During the school day, I was frequently pulled out of class for physical and occupational therapy. Once my therapists realized that pulling me out of academic subjects wasn’t a good idea, they started pulling me from lunch. I’d either scarf down my lunch and rush to therapy, or bring my lunch with me to therapy and eat before starting my exercises, acutely aware that this was cutting into my already limited therapy time. And my PT wondered why my “lunch” normally consisted of a chocolate milk and a bag of chips – it was portable, quick, and edible. And that was if I had a lunch period at all, which wasn’t a given. So my therapists turned to pulling me out of resource room. The resource room period that I had specifically written into my IEP to accommodate the need for extra time on tests. Many days my therapists would come looking for me when I was trying to finish a test, and be annoyed that I hadn’t shown up to therapy. My therapy period would often run over and I’d be late to class. Again.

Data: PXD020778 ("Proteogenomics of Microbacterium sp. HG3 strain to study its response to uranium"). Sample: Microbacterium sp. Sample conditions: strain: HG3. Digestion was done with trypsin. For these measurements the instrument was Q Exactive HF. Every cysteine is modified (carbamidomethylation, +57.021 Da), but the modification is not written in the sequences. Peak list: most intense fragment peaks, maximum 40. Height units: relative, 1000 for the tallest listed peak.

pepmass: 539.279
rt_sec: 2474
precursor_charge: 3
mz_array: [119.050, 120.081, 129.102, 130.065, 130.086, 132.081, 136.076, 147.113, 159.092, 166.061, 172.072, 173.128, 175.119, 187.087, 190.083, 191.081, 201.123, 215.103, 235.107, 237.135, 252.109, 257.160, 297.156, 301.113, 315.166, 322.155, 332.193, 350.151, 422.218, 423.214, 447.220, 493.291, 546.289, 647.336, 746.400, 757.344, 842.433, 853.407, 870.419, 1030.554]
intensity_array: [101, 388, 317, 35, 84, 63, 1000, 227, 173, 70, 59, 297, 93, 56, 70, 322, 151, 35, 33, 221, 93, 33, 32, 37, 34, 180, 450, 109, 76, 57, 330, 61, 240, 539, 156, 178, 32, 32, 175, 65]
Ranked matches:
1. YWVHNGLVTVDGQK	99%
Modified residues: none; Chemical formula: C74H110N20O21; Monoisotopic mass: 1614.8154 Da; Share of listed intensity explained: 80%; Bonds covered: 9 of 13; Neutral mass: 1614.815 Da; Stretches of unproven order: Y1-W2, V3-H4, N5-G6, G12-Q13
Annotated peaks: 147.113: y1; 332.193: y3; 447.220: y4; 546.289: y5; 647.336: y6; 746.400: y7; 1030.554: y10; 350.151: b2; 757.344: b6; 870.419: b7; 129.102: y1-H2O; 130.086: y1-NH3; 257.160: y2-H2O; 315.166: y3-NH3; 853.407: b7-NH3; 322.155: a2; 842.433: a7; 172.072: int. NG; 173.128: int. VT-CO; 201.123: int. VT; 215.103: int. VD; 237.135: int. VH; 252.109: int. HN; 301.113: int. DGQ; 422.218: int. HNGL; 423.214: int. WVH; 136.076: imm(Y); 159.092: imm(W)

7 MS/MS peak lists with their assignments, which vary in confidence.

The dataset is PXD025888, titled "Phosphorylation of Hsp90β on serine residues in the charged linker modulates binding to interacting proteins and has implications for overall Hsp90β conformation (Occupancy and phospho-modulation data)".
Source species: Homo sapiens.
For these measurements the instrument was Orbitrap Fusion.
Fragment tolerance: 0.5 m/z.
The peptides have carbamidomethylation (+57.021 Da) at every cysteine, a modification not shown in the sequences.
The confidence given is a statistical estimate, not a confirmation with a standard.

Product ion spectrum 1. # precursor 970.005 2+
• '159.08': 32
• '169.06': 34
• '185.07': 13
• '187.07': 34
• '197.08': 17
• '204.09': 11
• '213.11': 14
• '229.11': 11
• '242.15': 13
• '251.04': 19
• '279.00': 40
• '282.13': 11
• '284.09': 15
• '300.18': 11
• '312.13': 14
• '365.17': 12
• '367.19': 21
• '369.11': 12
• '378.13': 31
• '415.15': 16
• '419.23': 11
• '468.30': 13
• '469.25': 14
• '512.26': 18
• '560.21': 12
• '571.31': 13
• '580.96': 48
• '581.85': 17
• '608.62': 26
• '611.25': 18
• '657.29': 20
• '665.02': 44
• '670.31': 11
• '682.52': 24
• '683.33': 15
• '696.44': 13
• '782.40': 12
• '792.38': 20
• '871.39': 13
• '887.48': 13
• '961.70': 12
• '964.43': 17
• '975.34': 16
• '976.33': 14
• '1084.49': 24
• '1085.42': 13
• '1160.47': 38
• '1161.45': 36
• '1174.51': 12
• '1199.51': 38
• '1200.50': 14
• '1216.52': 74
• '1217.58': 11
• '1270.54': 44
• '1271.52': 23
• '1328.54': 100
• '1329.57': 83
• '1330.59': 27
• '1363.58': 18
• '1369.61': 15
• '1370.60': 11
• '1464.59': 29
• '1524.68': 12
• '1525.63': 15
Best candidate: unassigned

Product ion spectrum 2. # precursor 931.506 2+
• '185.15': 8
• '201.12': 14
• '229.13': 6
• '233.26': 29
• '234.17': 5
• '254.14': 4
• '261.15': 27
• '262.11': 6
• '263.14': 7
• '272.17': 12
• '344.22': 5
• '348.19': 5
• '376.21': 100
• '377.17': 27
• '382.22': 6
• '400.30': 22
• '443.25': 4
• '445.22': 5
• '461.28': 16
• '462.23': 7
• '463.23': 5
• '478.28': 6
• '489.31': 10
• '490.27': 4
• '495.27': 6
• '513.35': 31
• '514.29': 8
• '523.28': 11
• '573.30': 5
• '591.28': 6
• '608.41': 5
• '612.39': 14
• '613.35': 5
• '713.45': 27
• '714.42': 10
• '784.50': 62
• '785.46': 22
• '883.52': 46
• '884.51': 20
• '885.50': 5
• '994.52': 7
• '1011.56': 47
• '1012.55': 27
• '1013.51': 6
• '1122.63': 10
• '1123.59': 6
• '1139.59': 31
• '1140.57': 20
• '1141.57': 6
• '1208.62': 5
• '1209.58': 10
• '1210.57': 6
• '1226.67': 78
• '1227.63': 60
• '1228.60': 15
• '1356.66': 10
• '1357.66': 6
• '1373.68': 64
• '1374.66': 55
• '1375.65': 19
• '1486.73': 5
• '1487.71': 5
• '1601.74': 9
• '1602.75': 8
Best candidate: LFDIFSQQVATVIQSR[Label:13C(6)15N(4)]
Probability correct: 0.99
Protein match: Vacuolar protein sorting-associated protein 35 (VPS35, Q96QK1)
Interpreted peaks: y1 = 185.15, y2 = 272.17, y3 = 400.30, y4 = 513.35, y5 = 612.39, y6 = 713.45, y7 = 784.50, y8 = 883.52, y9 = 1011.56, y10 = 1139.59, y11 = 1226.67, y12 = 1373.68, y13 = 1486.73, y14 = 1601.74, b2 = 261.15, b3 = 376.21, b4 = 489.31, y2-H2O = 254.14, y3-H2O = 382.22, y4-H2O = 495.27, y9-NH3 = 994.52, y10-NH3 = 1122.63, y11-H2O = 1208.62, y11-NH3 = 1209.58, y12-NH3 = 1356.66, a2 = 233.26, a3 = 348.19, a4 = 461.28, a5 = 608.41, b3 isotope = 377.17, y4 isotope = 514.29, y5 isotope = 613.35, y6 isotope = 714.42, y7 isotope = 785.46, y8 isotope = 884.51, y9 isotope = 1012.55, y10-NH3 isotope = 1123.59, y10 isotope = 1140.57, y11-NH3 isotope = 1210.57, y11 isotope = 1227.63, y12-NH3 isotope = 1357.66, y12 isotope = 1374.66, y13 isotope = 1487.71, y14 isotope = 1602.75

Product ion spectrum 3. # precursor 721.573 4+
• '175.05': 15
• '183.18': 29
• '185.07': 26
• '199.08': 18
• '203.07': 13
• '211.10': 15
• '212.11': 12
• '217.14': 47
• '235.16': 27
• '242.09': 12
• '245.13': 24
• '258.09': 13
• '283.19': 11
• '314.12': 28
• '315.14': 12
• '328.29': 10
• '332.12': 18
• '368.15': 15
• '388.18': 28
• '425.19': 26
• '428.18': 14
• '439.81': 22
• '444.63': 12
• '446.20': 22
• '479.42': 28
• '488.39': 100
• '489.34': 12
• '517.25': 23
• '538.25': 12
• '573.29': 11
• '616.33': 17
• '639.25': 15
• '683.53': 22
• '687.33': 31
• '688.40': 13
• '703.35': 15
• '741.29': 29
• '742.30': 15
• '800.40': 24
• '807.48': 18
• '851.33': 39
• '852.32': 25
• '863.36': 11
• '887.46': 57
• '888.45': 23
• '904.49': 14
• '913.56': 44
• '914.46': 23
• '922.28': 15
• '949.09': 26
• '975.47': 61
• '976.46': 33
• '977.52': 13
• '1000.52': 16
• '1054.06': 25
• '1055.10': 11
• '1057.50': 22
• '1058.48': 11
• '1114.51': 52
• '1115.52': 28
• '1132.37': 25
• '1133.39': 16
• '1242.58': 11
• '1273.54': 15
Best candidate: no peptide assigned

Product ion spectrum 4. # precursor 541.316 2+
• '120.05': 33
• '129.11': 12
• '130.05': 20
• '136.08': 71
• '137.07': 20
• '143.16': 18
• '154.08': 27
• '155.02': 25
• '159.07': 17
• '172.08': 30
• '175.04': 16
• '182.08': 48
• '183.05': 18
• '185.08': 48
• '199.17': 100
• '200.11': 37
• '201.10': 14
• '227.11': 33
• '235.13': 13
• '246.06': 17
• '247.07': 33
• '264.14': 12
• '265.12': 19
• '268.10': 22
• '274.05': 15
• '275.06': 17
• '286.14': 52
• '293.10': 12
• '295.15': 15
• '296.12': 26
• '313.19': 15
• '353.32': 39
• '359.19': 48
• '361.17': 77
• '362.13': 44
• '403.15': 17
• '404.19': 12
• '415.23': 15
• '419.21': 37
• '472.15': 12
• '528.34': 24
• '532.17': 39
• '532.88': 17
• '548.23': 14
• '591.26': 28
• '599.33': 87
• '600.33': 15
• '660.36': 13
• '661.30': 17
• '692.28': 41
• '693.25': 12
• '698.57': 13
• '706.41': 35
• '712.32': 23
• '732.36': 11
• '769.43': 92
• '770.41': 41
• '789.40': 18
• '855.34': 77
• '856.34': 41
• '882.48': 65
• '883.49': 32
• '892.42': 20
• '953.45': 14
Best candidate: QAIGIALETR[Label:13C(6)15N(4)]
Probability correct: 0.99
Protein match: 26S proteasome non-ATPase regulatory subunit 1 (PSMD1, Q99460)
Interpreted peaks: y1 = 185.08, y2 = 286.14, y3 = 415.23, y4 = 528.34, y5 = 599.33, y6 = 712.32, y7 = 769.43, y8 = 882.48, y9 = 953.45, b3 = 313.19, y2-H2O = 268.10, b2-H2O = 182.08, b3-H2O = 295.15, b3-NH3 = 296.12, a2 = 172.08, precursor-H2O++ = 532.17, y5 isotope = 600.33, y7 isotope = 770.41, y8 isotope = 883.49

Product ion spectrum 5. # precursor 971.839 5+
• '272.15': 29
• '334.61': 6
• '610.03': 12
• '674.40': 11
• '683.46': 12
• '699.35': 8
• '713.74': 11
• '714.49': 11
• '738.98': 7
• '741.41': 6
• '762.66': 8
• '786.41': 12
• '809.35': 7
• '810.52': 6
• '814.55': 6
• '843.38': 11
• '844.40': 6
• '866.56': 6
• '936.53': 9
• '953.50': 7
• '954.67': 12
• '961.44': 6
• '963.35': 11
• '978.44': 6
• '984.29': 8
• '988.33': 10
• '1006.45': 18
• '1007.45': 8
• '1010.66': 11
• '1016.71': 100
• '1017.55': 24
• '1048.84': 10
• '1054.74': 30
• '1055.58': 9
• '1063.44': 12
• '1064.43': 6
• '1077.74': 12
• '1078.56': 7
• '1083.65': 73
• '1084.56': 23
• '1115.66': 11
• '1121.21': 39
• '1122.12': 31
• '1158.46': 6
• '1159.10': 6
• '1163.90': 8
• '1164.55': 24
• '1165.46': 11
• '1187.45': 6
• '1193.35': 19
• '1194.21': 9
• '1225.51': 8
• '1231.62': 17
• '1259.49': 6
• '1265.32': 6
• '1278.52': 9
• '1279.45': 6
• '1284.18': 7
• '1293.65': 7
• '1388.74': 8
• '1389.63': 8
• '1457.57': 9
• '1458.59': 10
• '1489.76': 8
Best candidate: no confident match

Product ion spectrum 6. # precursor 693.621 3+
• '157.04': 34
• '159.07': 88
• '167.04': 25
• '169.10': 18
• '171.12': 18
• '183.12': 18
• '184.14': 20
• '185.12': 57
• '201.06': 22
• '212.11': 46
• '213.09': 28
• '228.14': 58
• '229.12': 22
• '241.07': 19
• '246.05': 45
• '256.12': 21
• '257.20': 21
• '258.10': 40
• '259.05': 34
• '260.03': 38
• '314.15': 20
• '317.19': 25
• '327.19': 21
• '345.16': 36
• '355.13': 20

About the Author: Ollibean
Ollibean is a dynamic community of parents, families and advocates in the disability community working together for a more socially just, accessible and inclusive world.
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